In the first part of this post I looked at a few celery backends and discovered they didn't meet my needs. Why is the Celery stack slow? How slow is it actually?
How slow is Celery in practice
- Queue: 500`000 msg/sec
- Kombu: 14`000 msg/sec
- Celery: 2`000 msg/sec
Detailed test description
There are three main components of the Celery stack:
- Celery itself
- Kombu which handles the transport layer
- Python Queue()'s underlying everything
Using the Queue and Kombu tests run for 1 000 000 messages I got the following results:
- Raw Python Queue: Msgs per sec: 500`000
- Raw Kombu without Celery where
kombu/utils/__init__.py:uuid()is set to return 0
- with json serializer: Msgs per sec: 5`988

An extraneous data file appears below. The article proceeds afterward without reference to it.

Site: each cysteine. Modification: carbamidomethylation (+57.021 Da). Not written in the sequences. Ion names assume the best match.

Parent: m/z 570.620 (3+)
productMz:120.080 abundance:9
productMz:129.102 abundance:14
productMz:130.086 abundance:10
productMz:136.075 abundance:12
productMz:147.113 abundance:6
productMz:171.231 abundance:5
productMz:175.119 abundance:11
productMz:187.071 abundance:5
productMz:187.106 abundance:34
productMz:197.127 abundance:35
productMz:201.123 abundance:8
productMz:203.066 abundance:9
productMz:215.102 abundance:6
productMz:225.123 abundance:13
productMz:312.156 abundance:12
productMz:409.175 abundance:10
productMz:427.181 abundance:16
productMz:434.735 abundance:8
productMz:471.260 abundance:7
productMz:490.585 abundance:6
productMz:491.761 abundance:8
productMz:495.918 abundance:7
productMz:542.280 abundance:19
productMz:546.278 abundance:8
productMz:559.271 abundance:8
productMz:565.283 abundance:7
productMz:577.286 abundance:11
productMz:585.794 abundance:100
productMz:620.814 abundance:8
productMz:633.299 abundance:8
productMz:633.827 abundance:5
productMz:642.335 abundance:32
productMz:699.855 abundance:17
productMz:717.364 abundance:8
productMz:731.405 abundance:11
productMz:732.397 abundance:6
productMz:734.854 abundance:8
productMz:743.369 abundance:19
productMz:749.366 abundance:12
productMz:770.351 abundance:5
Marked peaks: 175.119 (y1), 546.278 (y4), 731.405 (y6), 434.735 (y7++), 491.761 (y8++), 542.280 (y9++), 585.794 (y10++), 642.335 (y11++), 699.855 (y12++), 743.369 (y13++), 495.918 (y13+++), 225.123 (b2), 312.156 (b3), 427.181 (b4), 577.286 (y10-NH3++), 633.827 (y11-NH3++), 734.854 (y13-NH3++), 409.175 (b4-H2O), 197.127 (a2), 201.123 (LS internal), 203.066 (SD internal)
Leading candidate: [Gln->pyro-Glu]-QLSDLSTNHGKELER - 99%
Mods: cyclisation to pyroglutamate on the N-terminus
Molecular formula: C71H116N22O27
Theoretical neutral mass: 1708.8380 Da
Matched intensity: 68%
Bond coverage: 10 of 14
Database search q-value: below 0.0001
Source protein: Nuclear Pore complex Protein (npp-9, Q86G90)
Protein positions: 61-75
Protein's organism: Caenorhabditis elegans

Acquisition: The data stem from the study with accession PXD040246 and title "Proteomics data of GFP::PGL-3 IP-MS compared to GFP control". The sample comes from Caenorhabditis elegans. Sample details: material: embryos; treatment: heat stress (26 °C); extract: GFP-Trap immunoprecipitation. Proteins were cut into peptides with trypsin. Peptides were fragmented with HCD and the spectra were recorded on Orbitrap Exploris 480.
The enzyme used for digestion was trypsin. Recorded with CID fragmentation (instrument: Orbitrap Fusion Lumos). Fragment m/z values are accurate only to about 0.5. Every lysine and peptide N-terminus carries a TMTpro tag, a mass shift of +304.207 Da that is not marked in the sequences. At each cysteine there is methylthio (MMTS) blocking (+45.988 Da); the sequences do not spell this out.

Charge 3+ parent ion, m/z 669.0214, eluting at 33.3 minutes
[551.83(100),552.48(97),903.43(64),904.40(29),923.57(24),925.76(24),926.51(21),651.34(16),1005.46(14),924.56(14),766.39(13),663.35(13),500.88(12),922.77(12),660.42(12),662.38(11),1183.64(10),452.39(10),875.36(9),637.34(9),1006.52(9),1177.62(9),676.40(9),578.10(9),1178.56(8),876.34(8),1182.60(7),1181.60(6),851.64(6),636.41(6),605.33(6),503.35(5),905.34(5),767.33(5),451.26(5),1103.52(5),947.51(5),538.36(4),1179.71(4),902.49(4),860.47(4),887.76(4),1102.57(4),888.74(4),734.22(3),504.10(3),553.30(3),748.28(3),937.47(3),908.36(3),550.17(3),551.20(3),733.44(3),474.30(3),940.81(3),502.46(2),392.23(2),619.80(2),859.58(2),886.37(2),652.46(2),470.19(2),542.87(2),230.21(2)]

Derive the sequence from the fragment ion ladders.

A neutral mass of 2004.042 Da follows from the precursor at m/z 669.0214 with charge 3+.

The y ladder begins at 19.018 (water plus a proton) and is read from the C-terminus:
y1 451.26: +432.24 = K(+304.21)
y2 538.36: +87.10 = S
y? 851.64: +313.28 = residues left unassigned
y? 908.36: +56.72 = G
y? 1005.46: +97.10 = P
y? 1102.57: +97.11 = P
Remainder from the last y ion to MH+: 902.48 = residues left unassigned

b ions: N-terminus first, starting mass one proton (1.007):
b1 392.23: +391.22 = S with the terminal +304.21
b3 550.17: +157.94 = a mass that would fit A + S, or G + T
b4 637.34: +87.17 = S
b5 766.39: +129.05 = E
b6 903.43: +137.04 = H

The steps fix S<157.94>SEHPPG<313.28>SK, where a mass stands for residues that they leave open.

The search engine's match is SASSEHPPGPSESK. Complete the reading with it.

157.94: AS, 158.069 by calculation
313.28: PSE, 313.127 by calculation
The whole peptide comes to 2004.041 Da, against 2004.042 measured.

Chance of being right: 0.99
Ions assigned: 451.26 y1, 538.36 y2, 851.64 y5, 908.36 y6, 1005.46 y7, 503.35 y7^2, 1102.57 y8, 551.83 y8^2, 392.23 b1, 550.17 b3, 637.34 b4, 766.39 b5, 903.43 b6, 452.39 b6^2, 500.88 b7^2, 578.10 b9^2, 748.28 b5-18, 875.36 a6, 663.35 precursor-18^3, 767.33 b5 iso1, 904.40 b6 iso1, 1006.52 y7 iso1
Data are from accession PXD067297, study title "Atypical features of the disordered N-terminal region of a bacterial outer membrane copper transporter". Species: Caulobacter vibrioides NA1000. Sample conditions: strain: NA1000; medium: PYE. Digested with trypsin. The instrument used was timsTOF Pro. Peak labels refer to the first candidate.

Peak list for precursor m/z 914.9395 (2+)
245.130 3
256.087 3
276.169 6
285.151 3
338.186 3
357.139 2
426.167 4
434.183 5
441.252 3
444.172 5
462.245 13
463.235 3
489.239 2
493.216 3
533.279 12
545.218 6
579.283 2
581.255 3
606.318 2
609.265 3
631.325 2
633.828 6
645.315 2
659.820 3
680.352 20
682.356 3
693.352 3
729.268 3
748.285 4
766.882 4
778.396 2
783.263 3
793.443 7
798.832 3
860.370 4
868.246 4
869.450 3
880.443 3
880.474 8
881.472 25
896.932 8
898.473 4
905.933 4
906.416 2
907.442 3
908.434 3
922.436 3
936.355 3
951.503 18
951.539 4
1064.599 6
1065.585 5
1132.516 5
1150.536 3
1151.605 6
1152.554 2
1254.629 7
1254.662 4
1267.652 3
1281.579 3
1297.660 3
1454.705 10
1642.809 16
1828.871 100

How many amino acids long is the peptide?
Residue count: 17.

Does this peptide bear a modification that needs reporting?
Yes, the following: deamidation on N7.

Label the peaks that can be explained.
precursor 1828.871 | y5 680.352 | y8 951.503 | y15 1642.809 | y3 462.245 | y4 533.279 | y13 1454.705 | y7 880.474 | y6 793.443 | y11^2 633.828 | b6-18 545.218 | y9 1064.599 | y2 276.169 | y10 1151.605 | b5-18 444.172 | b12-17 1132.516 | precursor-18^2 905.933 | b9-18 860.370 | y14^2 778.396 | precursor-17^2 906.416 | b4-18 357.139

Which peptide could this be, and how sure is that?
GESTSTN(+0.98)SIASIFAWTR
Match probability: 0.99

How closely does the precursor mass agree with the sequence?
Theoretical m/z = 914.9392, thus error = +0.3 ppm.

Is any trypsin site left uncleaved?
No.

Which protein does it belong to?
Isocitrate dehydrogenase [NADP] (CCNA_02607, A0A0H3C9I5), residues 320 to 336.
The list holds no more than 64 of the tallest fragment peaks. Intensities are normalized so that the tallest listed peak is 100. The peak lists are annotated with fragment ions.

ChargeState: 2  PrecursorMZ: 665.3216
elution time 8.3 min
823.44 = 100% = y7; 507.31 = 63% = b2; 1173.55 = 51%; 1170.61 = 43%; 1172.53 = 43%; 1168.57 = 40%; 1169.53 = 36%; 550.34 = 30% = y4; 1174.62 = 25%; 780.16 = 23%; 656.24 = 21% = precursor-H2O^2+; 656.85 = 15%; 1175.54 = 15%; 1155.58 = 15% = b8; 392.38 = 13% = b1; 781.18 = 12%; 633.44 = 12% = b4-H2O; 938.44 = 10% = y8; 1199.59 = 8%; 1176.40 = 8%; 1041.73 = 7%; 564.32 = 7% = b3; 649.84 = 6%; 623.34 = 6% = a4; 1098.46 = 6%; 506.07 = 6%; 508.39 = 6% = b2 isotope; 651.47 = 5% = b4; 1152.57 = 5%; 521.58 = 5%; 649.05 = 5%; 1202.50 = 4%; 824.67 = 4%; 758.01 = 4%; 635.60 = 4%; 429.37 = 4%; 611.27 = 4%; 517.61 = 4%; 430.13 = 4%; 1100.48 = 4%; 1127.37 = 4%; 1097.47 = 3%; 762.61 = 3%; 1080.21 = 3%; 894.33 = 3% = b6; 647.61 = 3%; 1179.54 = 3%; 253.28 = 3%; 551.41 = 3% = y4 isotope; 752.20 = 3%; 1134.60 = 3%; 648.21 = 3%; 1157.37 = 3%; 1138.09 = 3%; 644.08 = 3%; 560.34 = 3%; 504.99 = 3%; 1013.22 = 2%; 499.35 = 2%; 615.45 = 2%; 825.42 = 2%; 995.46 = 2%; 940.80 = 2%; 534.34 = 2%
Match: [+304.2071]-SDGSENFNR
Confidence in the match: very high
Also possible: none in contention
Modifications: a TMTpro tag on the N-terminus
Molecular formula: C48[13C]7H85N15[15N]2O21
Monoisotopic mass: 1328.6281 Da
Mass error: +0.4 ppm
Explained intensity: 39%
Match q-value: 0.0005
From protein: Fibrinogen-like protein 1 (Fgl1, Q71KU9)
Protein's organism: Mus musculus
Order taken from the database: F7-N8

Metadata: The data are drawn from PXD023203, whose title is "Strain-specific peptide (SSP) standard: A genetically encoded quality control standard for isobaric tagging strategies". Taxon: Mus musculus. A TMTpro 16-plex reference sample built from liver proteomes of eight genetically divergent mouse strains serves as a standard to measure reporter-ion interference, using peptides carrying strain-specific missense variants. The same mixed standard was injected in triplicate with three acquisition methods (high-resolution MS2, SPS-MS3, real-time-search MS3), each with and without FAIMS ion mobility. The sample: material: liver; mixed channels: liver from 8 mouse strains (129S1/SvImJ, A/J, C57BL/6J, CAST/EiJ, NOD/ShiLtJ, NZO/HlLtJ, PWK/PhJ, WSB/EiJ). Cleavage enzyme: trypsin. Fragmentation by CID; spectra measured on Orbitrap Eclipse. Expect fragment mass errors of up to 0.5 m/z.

- with pickle serializer: Msgs per sec: 12`820
- with the custom mem_serializer from part 1: Msgs per sec: 14`492
Note: when the test is executed with 100K messages mem_serializer yielded 25`000 msg/sec then the performance is saturated. I've observed similar behavior with raw Python Queue()'s. I saw some cache buffers being managed internally to avoid OOM exceptions. This is probably the main reason performance becomes saturated over a longer execution.
- Using celery_load_test.py modified to loop 1 000 000 times I got 1908.0 tasks created per sec.
Another interesting this worth outlining - in the kombu test there are these lines:
with producers[connection].acquire(block=True) as producer: for j in range(1000000):
If we swap them the performance drops down to 3875 msg/sec which is comparable with the
Celery results. Indeed inside Celery there's the same
construct which is executed every time a new task is published. Next I will be looking
into this to figure out exactly where the slowliness comes from.